The bulk of your comment is explaining to the OP that while she may not realize it, alcohol affects different people differently, and you suggest she may not be in a position to judge if the boss is impaired. Then at the end you tack on a statement that basically says “that said, even if you are overreacting, you still get to decide if you’re afraid.” If you weren’t trying to tell the OP that she’s overreacting or probably doesn’t know what someone looks like impaired, please consider reframing it.

          And for everyone saying a large man can drink 2 glasses of wine, that’s just generalities. We don’t know if the boss has any medical conditions or medications he takes that would make it different for him. So none of us can sit here and say “if you’re uncomfortable, that’s fine, but you’re probably wrong about him being impaired.” We don’t know. She’s there to see him, we’re not.

          And regardless, none of the debate here about whether he’s really over the limit matters. The OP doesn’t feel safe and wants a way to not drive back with him. None of this discussion helps her with that, it just tells her that her judgment of feeling unsafe is probably wrong. That’s not what she wrote in about.

          1. Jasnah*

            This. The bulk of Aveline’s comment is about how alcohol affects people differently, and the part saying that doesn’t actually matter is buried in there somewhere. It’s very misleading if the main point is that it doesn’t actually matter.

            Personally, I don’t think the “legal” limit is what matters at all, and I don’t know why everyone is so focused on what combo of alcohol will lead different people to blow a 0.08 as if that is the universal standard. Where I live the legal limit is 0, and that is also my personal limit. I will not get in a car with a driver who has had anything to drink. It doesn’t matter if it’s 0.08 or not, it’s about being and feeling safe.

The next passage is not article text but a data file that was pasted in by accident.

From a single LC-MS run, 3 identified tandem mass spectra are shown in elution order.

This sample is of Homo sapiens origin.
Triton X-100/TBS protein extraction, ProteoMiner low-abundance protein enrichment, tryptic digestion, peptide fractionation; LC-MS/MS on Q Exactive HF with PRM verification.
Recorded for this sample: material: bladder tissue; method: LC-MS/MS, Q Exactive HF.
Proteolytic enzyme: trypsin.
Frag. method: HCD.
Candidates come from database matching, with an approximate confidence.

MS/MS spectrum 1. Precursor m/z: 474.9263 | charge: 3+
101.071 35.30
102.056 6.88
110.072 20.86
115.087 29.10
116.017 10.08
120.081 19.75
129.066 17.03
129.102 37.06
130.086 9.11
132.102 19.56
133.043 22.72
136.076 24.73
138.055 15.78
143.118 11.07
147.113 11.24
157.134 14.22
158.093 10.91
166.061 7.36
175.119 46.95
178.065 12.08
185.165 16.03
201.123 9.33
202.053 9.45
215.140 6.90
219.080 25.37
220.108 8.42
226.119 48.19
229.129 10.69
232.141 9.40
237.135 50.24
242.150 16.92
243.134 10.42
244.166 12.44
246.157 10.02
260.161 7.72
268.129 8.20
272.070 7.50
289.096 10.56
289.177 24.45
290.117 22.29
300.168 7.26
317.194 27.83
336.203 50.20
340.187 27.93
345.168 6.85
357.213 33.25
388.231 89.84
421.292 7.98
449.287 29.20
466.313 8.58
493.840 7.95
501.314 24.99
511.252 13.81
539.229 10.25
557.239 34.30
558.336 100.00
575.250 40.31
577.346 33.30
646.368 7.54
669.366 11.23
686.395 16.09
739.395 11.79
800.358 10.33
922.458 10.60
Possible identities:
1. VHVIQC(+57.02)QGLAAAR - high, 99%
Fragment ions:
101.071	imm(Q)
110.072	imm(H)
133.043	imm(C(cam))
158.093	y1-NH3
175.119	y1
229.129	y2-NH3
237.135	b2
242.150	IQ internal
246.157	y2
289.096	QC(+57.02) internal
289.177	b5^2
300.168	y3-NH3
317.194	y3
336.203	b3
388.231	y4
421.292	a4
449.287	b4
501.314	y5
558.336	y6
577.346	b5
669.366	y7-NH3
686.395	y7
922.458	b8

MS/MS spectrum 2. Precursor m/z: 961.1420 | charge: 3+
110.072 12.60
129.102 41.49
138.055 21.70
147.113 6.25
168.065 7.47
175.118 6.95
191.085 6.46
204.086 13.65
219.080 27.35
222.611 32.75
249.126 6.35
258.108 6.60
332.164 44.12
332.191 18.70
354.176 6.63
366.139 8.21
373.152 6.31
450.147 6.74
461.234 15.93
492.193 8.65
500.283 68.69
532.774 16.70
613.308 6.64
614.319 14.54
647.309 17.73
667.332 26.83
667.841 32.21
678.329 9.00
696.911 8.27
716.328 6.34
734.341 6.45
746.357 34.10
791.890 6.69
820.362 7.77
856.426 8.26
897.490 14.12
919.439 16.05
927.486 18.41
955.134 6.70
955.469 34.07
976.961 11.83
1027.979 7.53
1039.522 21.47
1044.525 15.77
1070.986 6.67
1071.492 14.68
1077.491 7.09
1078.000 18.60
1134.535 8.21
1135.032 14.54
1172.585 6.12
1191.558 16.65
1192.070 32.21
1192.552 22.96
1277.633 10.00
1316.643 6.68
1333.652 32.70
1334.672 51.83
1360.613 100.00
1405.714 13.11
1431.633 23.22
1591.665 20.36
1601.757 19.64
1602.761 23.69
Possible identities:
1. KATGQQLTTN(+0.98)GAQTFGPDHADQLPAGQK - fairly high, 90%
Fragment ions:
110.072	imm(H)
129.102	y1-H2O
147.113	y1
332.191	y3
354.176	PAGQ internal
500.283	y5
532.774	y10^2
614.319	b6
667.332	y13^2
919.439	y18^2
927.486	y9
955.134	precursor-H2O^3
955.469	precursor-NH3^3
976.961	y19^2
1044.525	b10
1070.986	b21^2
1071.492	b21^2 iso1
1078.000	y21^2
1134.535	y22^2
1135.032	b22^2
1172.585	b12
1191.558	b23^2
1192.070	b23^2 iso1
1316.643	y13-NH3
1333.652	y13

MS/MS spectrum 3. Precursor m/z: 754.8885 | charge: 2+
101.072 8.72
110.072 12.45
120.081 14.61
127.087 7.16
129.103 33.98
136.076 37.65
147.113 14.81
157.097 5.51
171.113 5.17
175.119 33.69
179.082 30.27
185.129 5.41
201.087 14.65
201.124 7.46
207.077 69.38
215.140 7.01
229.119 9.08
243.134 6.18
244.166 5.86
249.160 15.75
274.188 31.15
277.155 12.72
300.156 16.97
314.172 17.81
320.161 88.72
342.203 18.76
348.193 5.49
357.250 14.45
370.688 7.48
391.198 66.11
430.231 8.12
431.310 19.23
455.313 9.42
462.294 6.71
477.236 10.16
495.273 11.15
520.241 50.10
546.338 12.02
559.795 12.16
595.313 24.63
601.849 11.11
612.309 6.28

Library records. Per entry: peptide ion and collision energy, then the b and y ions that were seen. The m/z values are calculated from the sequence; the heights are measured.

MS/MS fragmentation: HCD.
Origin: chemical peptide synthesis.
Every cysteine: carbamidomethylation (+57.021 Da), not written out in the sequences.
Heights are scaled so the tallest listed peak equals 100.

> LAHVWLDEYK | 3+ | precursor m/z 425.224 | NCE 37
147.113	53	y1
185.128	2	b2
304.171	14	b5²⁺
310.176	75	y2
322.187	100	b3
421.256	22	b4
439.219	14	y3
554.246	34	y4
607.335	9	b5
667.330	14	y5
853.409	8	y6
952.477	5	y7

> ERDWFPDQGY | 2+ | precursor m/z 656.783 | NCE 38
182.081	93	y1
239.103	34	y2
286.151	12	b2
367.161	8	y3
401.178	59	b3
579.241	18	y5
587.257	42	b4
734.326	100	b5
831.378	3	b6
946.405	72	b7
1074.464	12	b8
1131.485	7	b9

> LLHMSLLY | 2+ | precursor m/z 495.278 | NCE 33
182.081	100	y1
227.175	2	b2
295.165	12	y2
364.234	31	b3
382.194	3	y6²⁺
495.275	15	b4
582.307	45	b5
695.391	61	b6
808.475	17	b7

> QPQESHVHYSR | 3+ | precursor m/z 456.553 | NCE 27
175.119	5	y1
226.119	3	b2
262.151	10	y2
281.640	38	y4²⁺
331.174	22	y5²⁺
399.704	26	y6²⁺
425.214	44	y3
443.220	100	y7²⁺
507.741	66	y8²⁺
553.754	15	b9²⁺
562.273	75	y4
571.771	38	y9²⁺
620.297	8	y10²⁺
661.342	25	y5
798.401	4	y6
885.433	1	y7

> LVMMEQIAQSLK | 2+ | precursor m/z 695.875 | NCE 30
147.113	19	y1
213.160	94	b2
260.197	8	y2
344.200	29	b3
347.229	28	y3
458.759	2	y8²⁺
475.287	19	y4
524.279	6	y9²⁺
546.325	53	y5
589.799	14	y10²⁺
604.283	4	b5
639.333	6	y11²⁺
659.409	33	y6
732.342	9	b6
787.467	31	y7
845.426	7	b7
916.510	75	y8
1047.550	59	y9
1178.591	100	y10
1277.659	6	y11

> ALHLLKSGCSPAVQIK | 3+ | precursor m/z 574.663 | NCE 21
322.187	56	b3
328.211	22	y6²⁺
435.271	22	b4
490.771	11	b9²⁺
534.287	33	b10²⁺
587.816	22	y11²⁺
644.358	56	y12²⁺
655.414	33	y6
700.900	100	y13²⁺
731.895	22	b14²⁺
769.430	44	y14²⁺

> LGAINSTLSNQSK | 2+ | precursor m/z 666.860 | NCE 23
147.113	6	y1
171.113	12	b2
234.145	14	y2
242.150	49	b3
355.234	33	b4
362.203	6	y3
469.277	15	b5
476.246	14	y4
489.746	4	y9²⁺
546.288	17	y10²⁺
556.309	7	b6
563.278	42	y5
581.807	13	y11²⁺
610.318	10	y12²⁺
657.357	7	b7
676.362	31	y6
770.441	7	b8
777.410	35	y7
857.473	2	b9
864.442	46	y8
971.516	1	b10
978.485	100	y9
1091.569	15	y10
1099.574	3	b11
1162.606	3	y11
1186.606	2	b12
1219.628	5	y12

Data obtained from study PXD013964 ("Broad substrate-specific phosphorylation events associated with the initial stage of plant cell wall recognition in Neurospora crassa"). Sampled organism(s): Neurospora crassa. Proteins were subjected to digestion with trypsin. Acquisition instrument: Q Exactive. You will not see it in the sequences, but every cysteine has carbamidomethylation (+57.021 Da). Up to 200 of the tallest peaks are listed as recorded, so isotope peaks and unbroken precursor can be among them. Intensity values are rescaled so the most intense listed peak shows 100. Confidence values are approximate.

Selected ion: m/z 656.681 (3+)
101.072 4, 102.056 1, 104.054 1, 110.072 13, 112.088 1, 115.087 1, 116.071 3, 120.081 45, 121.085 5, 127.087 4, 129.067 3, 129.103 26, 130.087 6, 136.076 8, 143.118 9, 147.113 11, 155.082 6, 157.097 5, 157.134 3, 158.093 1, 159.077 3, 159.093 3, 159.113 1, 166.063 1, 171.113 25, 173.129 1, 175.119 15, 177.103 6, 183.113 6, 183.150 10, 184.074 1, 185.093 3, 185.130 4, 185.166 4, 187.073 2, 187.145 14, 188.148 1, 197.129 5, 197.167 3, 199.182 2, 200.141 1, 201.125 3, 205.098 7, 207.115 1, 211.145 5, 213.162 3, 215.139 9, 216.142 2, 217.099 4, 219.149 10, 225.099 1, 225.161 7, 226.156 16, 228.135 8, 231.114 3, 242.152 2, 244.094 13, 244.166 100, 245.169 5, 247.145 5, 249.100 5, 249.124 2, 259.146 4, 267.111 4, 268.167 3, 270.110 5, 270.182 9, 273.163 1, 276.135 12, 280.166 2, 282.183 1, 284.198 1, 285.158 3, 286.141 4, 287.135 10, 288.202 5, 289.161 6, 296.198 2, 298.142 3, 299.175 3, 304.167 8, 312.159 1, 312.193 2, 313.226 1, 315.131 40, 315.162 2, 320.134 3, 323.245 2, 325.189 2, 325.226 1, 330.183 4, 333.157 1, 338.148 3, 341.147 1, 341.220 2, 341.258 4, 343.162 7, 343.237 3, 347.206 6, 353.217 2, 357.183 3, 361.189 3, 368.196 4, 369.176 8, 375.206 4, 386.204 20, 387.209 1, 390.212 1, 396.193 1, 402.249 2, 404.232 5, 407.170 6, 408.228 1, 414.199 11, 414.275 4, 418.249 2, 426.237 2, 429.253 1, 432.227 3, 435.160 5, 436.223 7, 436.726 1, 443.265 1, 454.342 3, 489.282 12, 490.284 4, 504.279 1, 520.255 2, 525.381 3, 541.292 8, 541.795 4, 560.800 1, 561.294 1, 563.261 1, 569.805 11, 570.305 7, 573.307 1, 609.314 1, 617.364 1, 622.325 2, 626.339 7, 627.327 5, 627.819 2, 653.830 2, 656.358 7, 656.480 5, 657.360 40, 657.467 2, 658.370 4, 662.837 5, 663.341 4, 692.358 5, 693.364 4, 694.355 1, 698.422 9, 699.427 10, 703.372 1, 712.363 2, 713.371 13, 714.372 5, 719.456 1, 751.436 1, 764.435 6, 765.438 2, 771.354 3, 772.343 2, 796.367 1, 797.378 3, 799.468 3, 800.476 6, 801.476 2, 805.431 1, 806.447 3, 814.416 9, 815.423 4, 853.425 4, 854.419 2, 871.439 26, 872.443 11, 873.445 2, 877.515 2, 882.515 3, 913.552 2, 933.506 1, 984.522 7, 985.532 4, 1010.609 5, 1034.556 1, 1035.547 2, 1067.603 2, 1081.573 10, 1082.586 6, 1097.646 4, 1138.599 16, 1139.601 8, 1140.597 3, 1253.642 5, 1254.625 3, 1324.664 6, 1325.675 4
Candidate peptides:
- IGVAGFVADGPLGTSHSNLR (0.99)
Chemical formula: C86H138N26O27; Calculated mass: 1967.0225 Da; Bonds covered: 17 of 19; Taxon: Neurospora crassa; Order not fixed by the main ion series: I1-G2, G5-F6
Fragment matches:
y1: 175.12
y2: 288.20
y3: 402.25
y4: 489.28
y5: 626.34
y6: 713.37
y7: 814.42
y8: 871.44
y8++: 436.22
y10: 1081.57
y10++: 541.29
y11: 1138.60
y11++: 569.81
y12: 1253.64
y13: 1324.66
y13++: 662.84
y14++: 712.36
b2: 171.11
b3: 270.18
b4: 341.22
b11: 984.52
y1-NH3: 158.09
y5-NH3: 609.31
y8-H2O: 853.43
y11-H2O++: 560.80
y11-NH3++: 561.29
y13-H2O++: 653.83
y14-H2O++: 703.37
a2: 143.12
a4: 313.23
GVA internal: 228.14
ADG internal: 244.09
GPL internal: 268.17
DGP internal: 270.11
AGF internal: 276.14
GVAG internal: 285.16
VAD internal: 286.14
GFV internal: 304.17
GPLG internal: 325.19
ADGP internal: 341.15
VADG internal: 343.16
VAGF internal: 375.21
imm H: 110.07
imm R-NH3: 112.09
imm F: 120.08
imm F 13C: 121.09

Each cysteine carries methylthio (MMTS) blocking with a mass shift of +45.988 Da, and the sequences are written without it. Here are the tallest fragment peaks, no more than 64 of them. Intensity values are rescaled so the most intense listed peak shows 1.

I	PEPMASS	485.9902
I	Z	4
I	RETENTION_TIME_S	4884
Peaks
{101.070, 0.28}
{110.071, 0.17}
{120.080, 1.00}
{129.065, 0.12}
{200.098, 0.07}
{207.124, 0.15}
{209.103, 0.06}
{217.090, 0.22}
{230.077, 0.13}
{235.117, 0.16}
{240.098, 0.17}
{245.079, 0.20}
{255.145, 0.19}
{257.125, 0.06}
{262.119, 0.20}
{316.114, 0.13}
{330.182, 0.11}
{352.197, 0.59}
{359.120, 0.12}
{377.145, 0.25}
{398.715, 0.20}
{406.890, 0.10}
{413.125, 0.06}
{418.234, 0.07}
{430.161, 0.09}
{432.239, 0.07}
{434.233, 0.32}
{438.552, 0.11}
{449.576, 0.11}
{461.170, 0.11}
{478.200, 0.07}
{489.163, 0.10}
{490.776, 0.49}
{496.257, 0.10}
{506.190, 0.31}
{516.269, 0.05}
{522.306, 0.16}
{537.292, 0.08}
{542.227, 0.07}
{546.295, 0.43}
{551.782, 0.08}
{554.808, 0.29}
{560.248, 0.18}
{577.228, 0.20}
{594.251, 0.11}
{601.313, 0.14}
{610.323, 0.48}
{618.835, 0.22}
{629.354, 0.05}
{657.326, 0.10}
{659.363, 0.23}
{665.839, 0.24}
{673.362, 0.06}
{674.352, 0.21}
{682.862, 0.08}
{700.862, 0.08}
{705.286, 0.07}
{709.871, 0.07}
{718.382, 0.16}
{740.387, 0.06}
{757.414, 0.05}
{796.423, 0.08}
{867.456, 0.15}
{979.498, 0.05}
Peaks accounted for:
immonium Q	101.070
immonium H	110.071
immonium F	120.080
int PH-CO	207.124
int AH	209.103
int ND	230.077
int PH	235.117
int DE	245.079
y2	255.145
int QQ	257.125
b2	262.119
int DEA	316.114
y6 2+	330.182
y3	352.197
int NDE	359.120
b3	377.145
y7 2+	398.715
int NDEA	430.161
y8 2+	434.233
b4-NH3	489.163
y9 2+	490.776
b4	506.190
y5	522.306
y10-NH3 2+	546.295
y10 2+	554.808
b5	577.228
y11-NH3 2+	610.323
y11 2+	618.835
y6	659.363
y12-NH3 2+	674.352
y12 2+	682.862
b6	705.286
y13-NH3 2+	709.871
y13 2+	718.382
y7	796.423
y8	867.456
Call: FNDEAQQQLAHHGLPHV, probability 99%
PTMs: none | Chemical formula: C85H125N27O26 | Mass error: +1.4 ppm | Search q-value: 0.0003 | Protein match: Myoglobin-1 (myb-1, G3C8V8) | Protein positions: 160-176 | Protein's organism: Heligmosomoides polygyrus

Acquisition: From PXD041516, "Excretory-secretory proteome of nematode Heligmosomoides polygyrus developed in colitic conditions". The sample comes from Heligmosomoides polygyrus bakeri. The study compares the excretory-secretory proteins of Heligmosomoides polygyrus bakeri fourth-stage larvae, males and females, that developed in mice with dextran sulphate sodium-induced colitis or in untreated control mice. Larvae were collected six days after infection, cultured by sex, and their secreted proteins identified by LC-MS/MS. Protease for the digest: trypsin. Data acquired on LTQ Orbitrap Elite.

2. JSPA*

          It was 100% clear to me!

          You’re addressing the legal issue… and the practical issue… and the emotional side of it all.

          Boss may know that he remains under the limit, even after 3 glasses. Several of the arguments suggested to OP will not work, if that’s the case. OP needs to keep that in mind, while presenting arguments.

          Also, if OP is faced with getting in the car again, after boss has had (say) 1 or 1.5 glasses rather than 2-3, this may help OP game out how they feels about the situation. Maybe OP is a “not a single drop may pass your lip” person; maybe OP is fine with the residual alcohol in the zabaglione; maybe OP is actually curious about the point where impairment and/or legal liability begin. That’s not for us to decide. Knowledge is power; you’re providing knowledge. More power to you, and to OP.

      2. Ada*

        The medication point is really important. I’m not at all comfortable getting in the car with a driver who’s had anything to drink for this very reason. Was in a couple near-misses because the driver was taking meds that should never be mixed with alcohol and figured, “well, a little bit is probably fine.” This was someone who was supposed to have my best interests at heart, but they pulled this stunt on me a few times. Gets real hard to trust other people’s judgment after something like that.

    4. Legal Limit Shouldn't Matter Here*

      I don’t think it matters if LW knows for sure if boss is over the limit. The point is the boss is drinking and the LW doesn’t feel safe or comfortable riding with him.

      I think it’s unfair to say they’d be perceived as “out of touch” for wanting to be in the car with a 100% sober driver, and I think it’s rude of you or your former NFL friend to judge someone who expects that from their rides (or have to show proof that the driver isn’t safe. Not every drinker is as aware of their capacity to drive as we’d all like to think; after all, most drunk driving accidents probably start with “I’m totally fine to drive!”)

      1. Alice*